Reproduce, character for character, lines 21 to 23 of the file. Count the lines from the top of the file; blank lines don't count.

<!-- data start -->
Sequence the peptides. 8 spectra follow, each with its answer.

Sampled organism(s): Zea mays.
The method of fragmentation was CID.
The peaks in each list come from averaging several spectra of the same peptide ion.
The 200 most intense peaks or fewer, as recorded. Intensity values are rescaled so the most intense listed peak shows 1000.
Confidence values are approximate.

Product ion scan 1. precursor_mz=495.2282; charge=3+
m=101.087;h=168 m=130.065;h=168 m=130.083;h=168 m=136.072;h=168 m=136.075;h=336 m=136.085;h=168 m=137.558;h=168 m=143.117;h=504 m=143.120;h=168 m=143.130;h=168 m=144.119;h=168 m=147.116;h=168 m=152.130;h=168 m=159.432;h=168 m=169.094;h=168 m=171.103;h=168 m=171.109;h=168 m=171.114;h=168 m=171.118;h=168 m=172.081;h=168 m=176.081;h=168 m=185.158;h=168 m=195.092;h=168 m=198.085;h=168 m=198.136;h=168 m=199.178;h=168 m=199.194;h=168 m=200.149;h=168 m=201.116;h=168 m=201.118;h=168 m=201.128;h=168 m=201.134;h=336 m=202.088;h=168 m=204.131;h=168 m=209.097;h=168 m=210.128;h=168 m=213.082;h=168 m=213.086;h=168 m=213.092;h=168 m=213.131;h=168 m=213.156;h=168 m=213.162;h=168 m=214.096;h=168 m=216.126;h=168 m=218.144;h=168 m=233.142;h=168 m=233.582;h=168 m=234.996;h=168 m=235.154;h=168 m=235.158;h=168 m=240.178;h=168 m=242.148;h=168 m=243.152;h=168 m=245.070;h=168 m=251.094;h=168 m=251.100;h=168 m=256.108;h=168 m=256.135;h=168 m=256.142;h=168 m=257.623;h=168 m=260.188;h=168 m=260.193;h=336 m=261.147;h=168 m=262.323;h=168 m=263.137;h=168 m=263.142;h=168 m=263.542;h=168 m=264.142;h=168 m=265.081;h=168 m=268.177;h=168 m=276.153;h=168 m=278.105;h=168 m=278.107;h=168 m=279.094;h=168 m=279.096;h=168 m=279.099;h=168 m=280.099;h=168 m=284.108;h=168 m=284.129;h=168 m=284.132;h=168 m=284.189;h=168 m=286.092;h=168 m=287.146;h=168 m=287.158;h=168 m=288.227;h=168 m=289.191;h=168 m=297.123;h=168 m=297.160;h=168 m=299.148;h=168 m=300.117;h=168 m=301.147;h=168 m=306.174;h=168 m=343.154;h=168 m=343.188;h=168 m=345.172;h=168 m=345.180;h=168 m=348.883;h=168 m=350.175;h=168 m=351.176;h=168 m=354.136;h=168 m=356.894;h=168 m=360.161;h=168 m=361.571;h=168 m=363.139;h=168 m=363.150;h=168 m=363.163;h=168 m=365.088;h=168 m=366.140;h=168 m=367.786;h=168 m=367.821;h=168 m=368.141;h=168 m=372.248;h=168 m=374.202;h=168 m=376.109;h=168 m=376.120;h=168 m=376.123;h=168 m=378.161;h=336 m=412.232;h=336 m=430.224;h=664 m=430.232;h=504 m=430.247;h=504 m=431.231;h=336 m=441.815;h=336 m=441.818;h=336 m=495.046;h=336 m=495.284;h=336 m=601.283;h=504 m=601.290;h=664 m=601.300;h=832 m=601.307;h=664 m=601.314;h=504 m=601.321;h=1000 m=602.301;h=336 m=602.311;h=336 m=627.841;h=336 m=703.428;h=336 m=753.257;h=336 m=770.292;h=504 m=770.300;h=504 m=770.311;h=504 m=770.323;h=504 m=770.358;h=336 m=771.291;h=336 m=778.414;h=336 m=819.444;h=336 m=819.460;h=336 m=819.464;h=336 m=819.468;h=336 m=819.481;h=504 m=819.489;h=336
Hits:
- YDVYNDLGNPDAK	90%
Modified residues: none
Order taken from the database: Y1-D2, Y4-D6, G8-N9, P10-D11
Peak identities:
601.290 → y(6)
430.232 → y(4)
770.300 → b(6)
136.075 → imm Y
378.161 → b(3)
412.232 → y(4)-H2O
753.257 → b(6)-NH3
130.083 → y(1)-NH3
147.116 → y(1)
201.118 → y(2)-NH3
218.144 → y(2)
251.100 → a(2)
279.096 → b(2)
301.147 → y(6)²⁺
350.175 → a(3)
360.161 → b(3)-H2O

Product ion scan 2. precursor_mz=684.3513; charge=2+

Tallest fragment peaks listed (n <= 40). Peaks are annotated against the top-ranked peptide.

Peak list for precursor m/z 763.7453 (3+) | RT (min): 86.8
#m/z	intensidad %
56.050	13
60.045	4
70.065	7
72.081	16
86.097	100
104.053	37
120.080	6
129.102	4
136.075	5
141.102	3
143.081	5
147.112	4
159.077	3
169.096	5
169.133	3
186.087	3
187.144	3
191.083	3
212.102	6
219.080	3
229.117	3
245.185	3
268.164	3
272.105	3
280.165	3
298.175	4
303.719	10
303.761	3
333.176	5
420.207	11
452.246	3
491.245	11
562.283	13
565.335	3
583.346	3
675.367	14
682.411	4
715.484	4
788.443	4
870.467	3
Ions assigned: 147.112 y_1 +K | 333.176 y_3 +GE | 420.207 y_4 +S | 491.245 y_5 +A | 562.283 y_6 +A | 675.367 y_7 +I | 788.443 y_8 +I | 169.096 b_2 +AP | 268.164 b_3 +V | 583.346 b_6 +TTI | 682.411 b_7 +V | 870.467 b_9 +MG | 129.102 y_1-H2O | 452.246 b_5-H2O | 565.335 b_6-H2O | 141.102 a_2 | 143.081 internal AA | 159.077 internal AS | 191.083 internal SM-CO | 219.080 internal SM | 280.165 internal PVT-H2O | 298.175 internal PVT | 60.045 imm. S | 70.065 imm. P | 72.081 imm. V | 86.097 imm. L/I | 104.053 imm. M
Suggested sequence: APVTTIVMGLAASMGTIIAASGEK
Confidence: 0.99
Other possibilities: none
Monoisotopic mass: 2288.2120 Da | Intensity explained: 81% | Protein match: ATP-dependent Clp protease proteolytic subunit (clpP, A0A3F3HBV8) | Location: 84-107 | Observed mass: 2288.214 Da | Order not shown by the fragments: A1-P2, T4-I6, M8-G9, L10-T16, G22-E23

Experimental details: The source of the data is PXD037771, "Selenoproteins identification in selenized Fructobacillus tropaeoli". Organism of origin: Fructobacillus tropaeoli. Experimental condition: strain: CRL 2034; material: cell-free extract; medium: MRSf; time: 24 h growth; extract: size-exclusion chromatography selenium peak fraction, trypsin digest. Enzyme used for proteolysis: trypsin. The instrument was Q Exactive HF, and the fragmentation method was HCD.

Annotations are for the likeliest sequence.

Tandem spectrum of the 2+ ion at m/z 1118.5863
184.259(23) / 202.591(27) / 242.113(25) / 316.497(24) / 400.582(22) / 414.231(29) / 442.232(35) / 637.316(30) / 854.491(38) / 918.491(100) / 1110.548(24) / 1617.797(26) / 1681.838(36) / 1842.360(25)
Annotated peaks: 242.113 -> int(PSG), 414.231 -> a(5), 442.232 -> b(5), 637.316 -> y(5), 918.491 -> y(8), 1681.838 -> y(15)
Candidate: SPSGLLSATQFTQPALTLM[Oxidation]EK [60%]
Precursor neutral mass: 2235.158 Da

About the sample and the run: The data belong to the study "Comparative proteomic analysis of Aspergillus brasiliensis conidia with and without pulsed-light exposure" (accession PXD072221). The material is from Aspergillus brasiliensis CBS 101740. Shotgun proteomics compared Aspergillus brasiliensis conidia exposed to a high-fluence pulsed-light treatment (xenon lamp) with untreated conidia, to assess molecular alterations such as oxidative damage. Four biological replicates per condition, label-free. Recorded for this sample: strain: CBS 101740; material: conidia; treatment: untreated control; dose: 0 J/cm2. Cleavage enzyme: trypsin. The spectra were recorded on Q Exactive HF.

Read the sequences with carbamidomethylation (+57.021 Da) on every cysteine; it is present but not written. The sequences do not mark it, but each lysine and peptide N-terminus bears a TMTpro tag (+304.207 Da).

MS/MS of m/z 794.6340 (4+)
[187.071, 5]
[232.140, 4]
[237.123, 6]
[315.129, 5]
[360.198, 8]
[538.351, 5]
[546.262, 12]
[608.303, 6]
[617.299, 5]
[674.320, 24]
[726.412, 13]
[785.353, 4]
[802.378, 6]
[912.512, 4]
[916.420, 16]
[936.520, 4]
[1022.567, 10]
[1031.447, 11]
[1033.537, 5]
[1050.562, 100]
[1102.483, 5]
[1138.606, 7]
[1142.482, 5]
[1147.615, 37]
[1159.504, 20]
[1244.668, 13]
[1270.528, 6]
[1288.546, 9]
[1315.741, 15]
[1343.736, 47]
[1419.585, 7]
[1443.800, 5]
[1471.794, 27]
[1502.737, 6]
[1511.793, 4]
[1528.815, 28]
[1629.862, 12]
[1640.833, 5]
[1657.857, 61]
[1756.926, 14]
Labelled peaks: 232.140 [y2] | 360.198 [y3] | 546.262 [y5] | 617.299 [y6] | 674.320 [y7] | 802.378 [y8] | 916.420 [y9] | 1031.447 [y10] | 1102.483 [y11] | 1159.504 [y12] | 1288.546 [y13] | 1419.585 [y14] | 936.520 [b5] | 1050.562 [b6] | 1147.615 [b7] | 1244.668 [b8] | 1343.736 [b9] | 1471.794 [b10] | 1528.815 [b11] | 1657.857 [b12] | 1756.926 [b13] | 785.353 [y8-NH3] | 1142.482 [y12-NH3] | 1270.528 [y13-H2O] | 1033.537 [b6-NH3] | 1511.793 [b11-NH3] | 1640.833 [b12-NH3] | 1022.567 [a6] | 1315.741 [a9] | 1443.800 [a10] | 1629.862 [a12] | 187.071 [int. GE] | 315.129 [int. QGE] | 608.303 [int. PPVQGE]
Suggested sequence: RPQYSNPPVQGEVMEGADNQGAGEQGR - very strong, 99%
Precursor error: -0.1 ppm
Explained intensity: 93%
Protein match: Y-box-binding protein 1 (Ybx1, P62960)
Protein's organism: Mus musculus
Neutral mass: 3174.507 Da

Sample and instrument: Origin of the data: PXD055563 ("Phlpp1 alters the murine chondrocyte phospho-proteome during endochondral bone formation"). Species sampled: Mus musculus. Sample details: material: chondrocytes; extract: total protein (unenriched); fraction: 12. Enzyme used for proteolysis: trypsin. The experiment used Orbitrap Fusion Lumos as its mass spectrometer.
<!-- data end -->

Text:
130.083 → y(1)-NH3
147.116 → y(1)
201.118 → y(2)-NH3